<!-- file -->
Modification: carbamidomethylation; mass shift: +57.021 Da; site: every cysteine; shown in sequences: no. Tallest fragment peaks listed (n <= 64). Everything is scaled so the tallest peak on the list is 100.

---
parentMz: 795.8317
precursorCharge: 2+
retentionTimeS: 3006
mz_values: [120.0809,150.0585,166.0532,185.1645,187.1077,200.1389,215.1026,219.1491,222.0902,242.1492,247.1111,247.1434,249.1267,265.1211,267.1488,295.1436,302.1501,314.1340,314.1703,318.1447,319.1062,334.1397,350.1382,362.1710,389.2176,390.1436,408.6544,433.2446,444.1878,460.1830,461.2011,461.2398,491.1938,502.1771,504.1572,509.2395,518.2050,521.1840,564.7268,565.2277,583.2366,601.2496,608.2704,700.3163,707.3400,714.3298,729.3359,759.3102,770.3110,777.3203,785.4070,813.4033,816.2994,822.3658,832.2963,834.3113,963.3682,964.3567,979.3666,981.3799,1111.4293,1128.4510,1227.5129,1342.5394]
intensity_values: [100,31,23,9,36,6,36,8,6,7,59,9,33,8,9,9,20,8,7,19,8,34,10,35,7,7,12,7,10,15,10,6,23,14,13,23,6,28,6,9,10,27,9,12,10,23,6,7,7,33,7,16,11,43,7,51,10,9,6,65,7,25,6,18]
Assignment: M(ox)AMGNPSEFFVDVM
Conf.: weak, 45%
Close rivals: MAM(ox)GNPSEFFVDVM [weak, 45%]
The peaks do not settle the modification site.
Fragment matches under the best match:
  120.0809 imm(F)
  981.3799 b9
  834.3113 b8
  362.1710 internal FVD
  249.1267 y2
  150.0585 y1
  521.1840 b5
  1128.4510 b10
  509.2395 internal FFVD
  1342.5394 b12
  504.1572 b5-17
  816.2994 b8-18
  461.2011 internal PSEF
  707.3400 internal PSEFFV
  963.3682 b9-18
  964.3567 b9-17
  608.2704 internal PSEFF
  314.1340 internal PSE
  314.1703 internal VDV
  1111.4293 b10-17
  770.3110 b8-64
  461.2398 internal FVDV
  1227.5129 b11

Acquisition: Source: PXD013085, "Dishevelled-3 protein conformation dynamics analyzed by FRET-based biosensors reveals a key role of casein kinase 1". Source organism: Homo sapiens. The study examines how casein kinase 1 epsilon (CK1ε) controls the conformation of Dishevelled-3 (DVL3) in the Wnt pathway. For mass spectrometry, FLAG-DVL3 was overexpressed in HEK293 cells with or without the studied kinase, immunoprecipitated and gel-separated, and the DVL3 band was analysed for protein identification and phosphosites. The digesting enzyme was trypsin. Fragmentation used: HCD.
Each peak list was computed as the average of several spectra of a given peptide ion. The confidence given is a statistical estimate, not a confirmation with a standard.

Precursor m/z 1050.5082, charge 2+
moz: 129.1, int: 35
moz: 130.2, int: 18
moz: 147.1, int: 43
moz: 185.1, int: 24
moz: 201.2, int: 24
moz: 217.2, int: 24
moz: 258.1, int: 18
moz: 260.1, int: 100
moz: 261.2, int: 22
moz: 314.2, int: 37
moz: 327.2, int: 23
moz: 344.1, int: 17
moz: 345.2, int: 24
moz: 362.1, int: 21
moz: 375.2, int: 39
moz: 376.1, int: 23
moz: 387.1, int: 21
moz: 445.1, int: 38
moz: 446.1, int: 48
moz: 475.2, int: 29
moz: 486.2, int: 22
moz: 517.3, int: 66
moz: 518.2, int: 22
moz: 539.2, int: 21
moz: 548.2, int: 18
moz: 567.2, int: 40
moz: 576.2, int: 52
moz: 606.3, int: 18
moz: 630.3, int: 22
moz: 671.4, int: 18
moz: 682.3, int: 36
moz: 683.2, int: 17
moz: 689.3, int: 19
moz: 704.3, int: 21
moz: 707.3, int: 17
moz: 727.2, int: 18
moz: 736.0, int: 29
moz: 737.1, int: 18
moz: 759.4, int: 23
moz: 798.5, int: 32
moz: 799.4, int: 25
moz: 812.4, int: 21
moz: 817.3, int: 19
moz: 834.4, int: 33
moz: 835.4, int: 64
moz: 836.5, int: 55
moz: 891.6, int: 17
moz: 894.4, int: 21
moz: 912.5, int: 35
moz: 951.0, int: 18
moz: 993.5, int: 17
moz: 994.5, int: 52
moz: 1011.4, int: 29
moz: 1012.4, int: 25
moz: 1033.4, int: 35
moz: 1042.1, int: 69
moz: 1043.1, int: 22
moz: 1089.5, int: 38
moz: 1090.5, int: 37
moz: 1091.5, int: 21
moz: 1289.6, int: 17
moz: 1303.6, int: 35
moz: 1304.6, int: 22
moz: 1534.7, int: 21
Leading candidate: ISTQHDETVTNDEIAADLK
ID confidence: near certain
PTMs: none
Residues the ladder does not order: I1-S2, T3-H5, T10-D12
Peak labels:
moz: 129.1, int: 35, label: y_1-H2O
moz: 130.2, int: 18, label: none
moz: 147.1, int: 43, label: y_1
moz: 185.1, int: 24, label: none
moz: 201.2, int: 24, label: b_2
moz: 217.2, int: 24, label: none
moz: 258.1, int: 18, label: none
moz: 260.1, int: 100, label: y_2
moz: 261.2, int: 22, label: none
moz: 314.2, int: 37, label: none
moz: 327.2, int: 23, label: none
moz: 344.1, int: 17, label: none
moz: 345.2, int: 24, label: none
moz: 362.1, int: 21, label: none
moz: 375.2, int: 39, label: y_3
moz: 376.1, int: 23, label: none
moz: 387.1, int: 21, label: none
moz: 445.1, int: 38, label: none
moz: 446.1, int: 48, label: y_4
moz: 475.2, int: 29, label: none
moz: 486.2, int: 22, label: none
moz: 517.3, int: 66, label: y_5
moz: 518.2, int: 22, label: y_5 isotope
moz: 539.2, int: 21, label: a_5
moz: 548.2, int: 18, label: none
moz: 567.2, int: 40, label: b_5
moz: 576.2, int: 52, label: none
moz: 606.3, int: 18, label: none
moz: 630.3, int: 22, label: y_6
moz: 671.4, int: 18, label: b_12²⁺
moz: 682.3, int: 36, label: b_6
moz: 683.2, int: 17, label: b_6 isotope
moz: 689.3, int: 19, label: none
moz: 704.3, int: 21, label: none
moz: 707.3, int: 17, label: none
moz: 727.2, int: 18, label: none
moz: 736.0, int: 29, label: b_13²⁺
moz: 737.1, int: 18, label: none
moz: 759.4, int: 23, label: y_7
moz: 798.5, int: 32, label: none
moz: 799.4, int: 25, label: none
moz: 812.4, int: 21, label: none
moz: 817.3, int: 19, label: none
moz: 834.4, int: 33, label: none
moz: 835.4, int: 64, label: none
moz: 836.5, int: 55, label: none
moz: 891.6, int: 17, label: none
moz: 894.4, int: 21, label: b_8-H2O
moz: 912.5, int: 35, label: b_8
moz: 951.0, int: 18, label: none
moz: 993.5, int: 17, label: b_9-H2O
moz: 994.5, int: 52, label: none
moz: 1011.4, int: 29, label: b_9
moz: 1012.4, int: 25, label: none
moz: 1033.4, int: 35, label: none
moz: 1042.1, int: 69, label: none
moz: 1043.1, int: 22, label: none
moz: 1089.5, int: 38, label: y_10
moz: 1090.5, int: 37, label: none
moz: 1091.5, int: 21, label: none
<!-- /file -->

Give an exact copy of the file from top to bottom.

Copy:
Modification: carbamidomethylation; mass shift: +57.021 Da; site: every cysteine; shown in sequences: no. Tallest fragment peaks listed (n <= 64). Everything is scaled so the tallest peak on the list is 100.

---
parentMz: 795.8317
precursorCharge: 2+
retentionTimeS: 3006
mz_values: [120.0809,150.0585,166.0532,185.1645,187.1077,200.1389,215.1026,219.1491,222.0902,242.1492,247.1111,247.1434,249.1267,265.1211,267.1488,295.1436,302.1501,314.1340,314.1703,318.1447,319.1062,334.1397,350.1382,362.1710,389.2176,390.1436,408.6544,433.2446,444.1878,460.1830,461.2011,461.2398,491.1938,502.1771,504.1572,509.2395,518.2050,521.1840,564.7268,565.2277,583.2366,601.2496,608.2704,700.3163,707.3400,714.3298,729.3359,759.3102,770.3110,777.3203,785.4070,813.4033,816.2994,822.3658,832.2963,834.3113,963.3682,964.3567,979.3666,981.3799,1111.4293,1128.4510,1227.5129,1342.5394]
intensity_values: [100,31,23,9,36,6,36,8,6,7,59,9,33,8,9,9,20,8,7,19,8,34,10,35,7,7,12,7,10,15,10,6,23,14,13,23,6,28,6,9,10,27,9,12,10,23,6,7,7,33,7,16,11,43,7,51,10,9,6,65,7,25,6,18]
Assignment: M(ox)AMGNPSEFFVDVM
Conf.: weak, 45%
Close rivals: MAM(ox)GNPSEFFVDVM [weak, 45%]
The peaks do not settle the modification site.
Fragment matches under the best match:
  120.0809 imm(F)
  981.3799 b9
  834.3113 b8
  362.1710 internal FVD
  249.1267 y2
  150.0585 y1
  521.1840 b5
  1128.4510 b10
  509.2395 internal FFVD
  1342.5394 b12
  504.1572 b5-17
  816.2994 b8-18
  461.2011 internal PSEF
  707.3400 internal PSEFFV
  963.3682 b9-18
  964.3567 b9-17
  608.2704 internal PSEFF
  314.1340 internal PSE
  314.1703 internal VDV
  1111.4293 b10-17
  770.3110 b8-64
  461.2398 internal FVDV
  1227.5129 b11

Acquisition: Source: PXD013085, "Dishevelled-3 protein conformation dynamics analyzed by FRET-based biosensors reveals a key role of casein kinase 1". Source organism: Homo sapiens. The study examines how casein kinase 1 epsilon (CK1ε) controls the conformation of Dishevelled-3 (DVL3) in the Wnt pathway. For mass spectrometry, FLAG-DVL3 was overexpressed in HEK293 cells with or without the studied kinase, immunoprecipitated and gel-separated, and the DVL3 band was analysed for protein identification and phosphosites. The digesting enzyme was trypsin. Fragmentation used: HCD.
Each peak list was computed as the average of several spectra of a given peptide ion. The confidence given is a statistical estimate, not a confirmation with a standard.

Precursor m/z 1050.5082, charge 2+
moz: 129.1, int: 35
moz: 130.2, int: 18
moz: 147.1, int: 43
moz: 185.1, int: 24
moz: 201.2, int: 24
moz: 217.2, int: 24
moz: 258.1, int: 18
moz: 260.1, int: 100
moz: 261.2, int: 22
moz: 314.2, int: 37
moz: 327.2, int: 23
moz: 344.1, int: 17
moz: 345.2, int: 24
moz: 362.1, int: 21
moz: 375.2, int: 39
moz: 376.1, int: 23
moz: 387.1, int: 21
moz: 445.1, int: 38
moz: 446.1, int: 48
moz: 475.2, int: 29
moz: 486.2, int: 22
moz: 517.3, int: 66
moz: 518.2, int: 22
moz: 539.2, int: 21
moz: 548.2, int: 18
moz: 567.2, int: 40
moz: 576.2, int: 52
moz: 606.3, int: 18
moz: 630.3, int: 22
moz: 671.4, int: 18
moz: 682.3, int: 36
moz: 683.2, int: 17
moz: 689.3, int: 19
moz: 704.3, int: 21
moz: 707.3, int: 17
moz: 727.2, int: 18
moz: 736.0, int: 29
moz: 737.1, int: 18
moz: 759.4, int: 23
moz: 798.5, int: 32
moz: 799.4, int: 25
moz: 812.4, int: 21
moz: 817.3, int: 19
moz: 834.4, int: 33
moz: 835.4, int: 64
moz: 836.5, int: 55
moz: 891.6, int: 17
moz: 894.4, int: 21
moz: 912.5, int: 35
moz: 951.0, int: 18
moz: 993.5, int: 17
moz: 994.5, int: 52
moz: 1011.4, int: 29
moz: 1012.4, int: 25
moz: 1033.4, int: 35
moz: 1042.1, int: 69
moz: 1043.1, int: 22
moz: 1089.5, int: 38
moz: 1090.5, int: 37
moz: 1091.5, int: 21
moz: 1289.6, int: 17
moz: 1303.6, int: 35
moz: 1304.6, int: 22
moz: 1534.7, int: 21
Leading candidate: ISTQHDETVTNDEIAADLK
ID confidence: near certain
PTMs: none
Residues the ladder does not order: I1-S2, T3-H5, T10-D12
Peak labels:
moz: 129.1, int: 35, label: y_1-H2O
moz: 130.2, int: 18, label: none
moz: 147.1, int: 43, label: y_1
moz: 185.1, int: 24, label: none
moz: 201.2, int: 24, label: b_2
moz: 217.2, int: 24, label: none
moz: 258.1, int: 18, label: none
moz: 260.1, int: 100, label: y_2
moz: 261.2, int: 22, label: none
moz: 314.2, int: 37, label: none
moz: 327.2, int: 23, label: none
moz: 344.1, int: 17, label: none
moz: 345.2, int: 24, label: none
moz: 362.1, int: 21, label: none
moz: 375.2, int: 39, label: y_3
moz: 376.1, int: 23, label: none
moz: 387.1, int: 21, label: none
moz: 445.1, int: 38, label: none
moz: 446.1, int: 48, label: y_4
moz: 475.2, int: 29, label: none
moz: 486.2, int: 22, label: none
moz: 517.3, int: 66, label: y_5
moz: 518.2, int: 22, label: y_5 isotope
moz: 539.2, int: 21, label: a_5
moz: 548.2, int: 18, label: none
moz: 567.2, int: 40, label: b_5
moz: 576.2, int: 52, label: none
moz: 606.3, int: 18, label: none
moz: 630.3, int: 22, label: y_6
moz: 671.4, int: 18, label: b_12²⁺
moz: 682.3, int: 36, label: b_6
moz: 683.2, int: 17, label: b_6 isotope
moz: 689.3, int: 19, label: none
moz: 704.3, int: 21, label: none
moz: 707.3, int: 17, label: none
moz: 727.2, int: 18, label: none
moz: 736.0, int: 29, label: b_13²⁺
moz: 737.1, int: 18, label: none
moz: 759.4, int: 23, label: y_7
moz: 798.5, int: 32, label: none
moz: 799.4, int: 25, label: none
moz: 812.4, int: 21, label: none
moz: 817.3, int: 19, label: none
moz: 834.4, int: 33, label: none
moz: 835.4, int: 64, label: none
moz: 836.5, int: 55, label: none
moz: 891.6, int: 17, label: none
moz: 894.4, int: 21, label: b_8-H2O
moz: 912.5, int: 35, label: b_8
moz: 951.0, int: 18, label: none
moz: 993.5, int: 17, label: b_9-H2O
moz: 994.5, int: 52, label: none
moz: 1011.4, int: 29, label: b_9
moz: 1012.4, int: 25, label: none
moz: 1033.4, int: 35, label: none
moz: 1042.1, int: 69, label: none
moz: 1043.1, int: 22, label: none
moz: 1089.5, int: 38, label: y_10
moz: 1090.5, int: 37, label: none
moz: 1091.5, int: 21, label: none